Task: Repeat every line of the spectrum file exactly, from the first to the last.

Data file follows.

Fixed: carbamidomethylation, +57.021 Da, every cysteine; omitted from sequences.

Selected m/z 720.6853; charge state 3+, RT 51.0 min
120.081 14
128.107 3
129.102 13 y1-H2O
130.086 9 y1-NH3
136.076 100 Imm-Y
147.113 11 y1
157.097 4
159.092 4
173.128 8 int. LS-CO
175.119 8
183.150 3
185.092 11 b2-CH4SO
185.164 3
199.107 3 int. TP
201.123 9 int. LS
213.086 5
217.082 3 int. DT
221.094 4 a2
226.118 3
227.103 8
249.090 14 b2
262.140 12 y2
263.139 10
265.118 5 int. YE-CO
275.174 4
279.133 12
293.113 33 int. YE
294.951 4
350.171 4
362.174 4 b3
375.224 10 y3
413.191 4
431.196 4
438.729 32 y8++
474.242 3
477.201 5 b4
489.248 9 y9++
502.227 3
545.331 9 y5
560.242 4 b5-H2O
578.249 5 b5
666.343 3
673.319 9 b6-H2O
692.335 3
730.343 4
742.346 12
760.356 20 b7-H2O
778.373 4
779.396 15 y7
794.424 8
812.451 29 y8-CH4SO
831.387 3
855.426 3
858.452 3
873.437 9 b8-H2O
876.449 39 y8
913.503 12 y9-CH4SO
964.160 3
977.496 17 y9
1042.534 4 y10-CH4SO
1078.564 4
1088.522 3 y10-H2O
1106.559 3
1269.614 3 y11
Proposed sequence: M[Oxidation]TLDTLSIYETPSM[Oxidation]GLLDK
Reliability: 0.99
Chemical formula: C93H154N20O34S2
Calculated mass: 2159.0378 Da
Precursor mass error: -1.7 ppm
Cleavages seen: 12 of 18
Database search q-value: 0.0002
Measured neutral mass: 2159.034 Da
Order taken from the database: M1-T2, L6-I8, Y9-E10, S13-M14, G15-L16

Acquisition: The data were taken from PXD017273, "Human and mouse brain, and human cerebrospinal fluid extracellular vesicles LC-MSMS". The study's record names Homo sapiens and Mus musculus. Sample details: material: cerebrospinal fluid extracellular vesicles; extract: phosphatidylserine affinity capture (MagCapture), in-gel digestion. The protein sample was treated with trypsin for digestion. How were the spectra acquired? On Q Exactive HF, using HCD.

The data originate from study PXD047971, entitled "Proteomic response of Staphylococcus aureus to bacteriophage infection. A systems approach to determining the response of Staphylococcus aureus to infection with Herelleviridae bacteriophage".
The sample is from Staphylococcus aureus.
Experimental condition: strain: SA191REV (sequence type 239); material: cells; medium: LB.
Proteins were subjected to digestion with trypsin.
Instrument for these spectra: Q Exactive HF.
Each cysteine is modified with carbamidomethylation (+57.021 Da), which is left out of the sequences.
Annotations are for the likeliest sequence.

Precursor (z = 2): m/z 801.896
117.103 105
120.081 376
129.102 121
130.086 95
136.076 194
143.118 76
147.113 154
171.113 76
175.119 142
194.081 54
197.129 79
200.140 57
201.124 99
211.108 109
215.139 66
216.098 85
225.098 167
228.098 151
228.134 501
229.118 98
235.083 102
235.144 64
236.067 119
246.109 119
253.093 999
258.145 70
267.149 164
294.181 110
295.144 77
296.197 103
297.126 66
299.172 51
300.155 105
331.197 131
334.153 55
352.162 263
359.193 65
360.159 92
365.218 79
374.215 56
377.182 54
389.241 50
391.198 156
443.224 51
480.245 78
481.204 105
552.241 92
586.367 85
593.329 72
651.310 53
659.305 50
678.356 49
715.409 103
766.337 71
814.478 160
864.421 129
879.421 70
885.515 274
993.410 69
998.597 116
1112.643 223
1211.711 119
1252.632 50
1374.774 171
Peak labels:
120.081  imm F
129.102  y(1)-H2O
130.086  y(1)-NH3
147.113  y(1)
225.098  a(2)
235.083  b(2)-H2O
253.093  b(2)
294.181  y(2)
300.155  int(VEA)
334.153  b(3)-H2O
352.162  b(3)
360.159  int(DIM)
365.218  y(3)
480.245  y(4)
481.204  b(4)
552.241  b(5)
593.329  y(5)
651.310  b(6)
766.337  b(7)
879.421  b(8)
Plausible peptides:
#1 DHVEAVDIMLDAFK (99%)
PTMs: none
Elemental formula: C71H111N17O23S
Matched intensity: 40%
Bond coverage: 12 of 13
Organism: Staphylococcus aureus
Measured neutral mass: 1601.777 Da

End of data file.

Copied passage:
Fixed: carbamidomethylation, +57.021 Da, every cysteine; omitted from sequences.

Selected m/z 720.6853; charge state 3+, RT 51.0 min
120.081 14
128.107 3
129.102 13 y1-H2O
130.086 9 y1-NH3
136.076 100 Imm-Y
147.113 11 y1
157.097 4
159.092 4
173.128 8 int. LS-CO
175.119 8
183.150 3
185.092 11 b2-CH4SO
185.164 3
199.107 3 int. TP
201.123 9 int. LS
213.086 5
217.082 3 int. DT
221.094 4 a2
226.118 3
227.103 8
249.090 14 b2
262.140 12 y2
263.139 10
265.118 5 int. YE-CO
275.174 4
279.133 12
293.113 33 int. YE
294.951 4
350.171 4
362.174 4 b3
375.224 10 y3
413.191 4
431.196 4
438.729 32 y8++
474.242 3
477.201 5 b4
489.248 9 y9++
502.227 3
545.331 9 y5
560.242 4 b5-H2O
578.249 5 b5
666.343 3
673.319 9 b6-H2O
692.335 3
730.343 4
742.346 12
760.356 20 b7-H2O
778.373 4
779.396 15 y7
794.424 8
812.451 29 y8-CH4SO
831.387 3
855.426 3
858.452 3
873.437 9 b8-H2O
876.449 39 y8
913.503 12 y9-CH4SO
964.160 3
977.496 17 y9
1042.534 4 y10-CH4SO
1078.564 4
1088.522 3 y10-H2O
1106.559 3
1269.614 3 y11
Proposed sequence: M[Oxidation]TLDTLSIYETPSM[Oxidation]GLLDK
Reliability: 0.99
Chemical formula: C93H154N20O34S2
Calculated mass: 2159.0378 Da
Precursor mass error: -1.7 ppm
Cleavages seen: 12 of 18
Database search q-value: 0.0002
Measured neutral mass: 2159.034 Da
Order taken from the database: M1-T2, L6-I8, Y9-E10, S13-M14, G15-L16

Acquisition: The data were taken from PXD017273, "Human and mouse brain, and human cerebrospinal fluid extracellular vesicles LC-MSMS". The study's record names Homo sapiens and Mus musculus. Sample details: material: cerebrospinal fluid extracellular vesicles; extract: phosphatidylserine affinity capture (MagCapture), in-gel digestion. The protein sample was treated with trypsin for digestion. How were the spectra acquired? On Q Exactive HF, using HCD.

The data originate from study PXD047971, entitled "Proteomic response of Staphylococcus aureus to bacteriophage infection. A systems approach to determining the response of Staphylococcus aureus to infection with Herelleviridae bacteriophage".
The sample is from Staphylococcus aureus.
Experimental condition: strain: SA191REV (sequence type 239); material: cells; medium: LB.
Proteins were subjected to digestion with trypsin.
Instrument for these spectra: Q Exactive HF.
Each cysteine is modified with carbamidomethylation (+57.021 Da), which is left out of the sequences.
Annotations are for the likeliest sequence.

Precursor (z = 2): m/z 801.896
117.103 105
120.081 376
129.102 121
130.086 95
136.076 194
143.118 76
147.113 154
171.113 76
175.119 142
194.081 54
197.129 79
200.140 57
201.124 99
211.108 109
215.139 66
216.098 85
225.098 167
228.098 151
228.134 501
229.118 98
235.083 102
235.144 64
236.067 119
246.109 119
253.093 999
258.145 70
267.149 164
294.181 110
295.144 77
296.197 103
297.126 66
299.172 51
300.155 105
331.197 131
334.153 55
352.162 263
359.193 65
360.159 92
365.218 79
374.215 56
377.182 54
389.241 50
391.198 156
443.224 51
480.245 78
481.204 105
552.241 92
586.367 85
593.329 72
651.310 53
659.305 50
678.356 49
715.409 103
766.337 71
814.478 160
864.421 129
879.421 70
885.515 274
993.410 69
998.597 116
1112.643 223
1211.711 119
1252.632 50
1374.774 171
Peak labels:
120.081  imm F
129.102  y(1)-H2O
130.086  y(1)-NH3
147.113  y(1)
225.098  a(2)
235.083  b(2)-H2O
253.093  b(2)
294.181  y(2)
300.155  int(VEA)
334.153  b(3)-H2O
352.162  b(3)
360.159  int(DIM)
365.218  y(3)
480.245  y(4)
481.204  b(4)
552.241  b(5)
593.329  y(5)
651.310  b(6)
766.337  b(7)
879.421  b(8)
Plausible peptides:
#1 DHVEAVDIMLDAFK (99%)
PTMs: none
Elemental formula: C71H111N17O23S
Matched intensity: 40%
Bond coverage: 12 of 13
Organism: Staphylococcus aureus
Measured neutral mass: 1601.777 Da